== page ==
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Gunpei Yokoi 1941-1997
In the USA the computer business got started by weekend hobbyists building things in their garages. In Japan the same phenomenon didn't occur because launching companies from garages wasn't part of the Japanese culture.
But Gunpei Yokoi loved building mechanical and electronic novelties. He had a degree in electronics and in 1965 he was hired by Nintendo to look after the machines that produced the playing cards.
In 1967, as part of Hiroshi's attempt to take the company into other markets, Gunpei was invited to join a new department - the games division. His brief was to make something that Nintendo could sell for Christmas. Gunpei was the first of many keen hobbyists that Nintendo would hire but surprisingly his first invention was prototyped in wood!
The Ultra Hand was manufactered in plastic
The Ultra Hand was an extending arm that could be used to pick things up or grasp another person. A television advertising campaign managed to sell 1.2 million of them! After this Gunpei's job was to think up things for Nintendo to sell.
His first electronic toy was a simple resistance meter - marketed as a love tester. A boy and girl held a handle each and then held hands - the measured resistance was taken to be an indication of the passion involved! Japanese culture was such that this was very risqué - and so it sold well!
Although products such as the love tester seem trivial Hiroshi was beginning to make choices that would make Nintendo a very big company. Unlike most firms, Japanese or American, he made his R&D department the most important. He hired people who had flair and individuality. For example, one of his engineers wore a polyester trench coat all the year round - even indoors in mid summer. This is not what we think of as the stereotyped "Japanese" approach to business but all of his engineers had a desire to do their best to please Hiroshi.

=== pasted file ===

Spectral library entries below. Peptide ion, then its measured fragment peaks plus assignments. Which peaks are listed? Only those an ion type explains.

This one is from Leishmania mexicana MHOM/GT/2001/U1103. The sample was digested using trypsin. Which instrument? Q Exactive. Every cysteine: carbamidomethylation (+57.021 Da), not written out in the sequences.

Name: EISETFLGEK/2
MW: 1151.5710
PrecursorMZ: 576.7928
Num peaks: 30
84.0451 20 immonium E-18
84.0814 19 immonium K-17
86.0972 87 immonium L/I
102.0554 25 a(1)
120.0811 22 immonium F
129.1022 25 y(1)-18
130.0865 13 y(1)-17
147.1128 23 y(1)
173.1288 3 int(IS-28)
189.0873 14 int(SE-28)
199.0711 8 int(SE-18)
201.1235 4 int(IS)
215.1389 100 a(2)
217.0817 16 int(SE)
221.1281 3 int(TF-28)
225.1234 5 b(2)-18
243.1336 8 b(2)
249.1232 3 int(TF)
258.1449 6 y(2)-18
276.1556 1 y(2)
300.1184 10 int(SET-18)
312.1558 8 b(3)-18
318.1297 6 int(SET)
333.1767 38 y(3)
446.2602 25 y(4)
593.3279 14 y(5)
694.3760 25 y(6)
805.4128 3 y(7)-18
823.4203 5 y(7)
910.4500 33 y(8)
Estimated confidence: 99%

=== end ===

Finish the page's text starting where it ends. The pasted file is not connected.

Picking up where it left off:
In 1943 another eccentric, by Japanese standards at least, joined Nintendo. Masayuki Uemura worked for Sharp selling silicon cells and he visited Gunpei Yokoi to try to sell some. In conversation the two agreed that they had potential in entertainment products with the result that Nintendo hired Masayuki. Together they built a shooting game based on the use of a light gun. It was another success and the company continued growing.
Then Hiroshi, Gunpei and Masayuki though of a new use for the many disused bowling alleys that were left over from the bowling boom of the early 60s - electronic skeet shooting. The electronics was a bit more difficult to perfect and on the day it was to be demonstrated to TV news crews it failed to work - but the ever resourceful Nintendo engineers made it work by hiding below the targets manually and closing switches to register hits.
Having been made to work the technology evolved. "Wild Gunman", from 1974, probably qualifies as one of the first virtual reality games. A 16 mm projector displayed scenes of a homicidal manic which players had to shoot at before they were shot at.
In 1973 the oil crisis hit Japan and money became short. The shooting galleries became less popular. Nintendo was on the edge of collapse. Hiroshi was desperate to find some new novelty that would save the company. It took until 1975 to find the solution.
Hiroshi learned about the revolution going on in the USA. Firms like Atari and Magnavox were breaking new ground in entertainment with video games. Nintendo negotiated a licence to sell a version of Pong from Magnavox and teamed up with Mitsubishi to produce the electronics. In 1977 they released the Video 7 and then the video 15. Both units sold 1 million units and established Nintendo's future. The video game business was a long way from printed paper cards.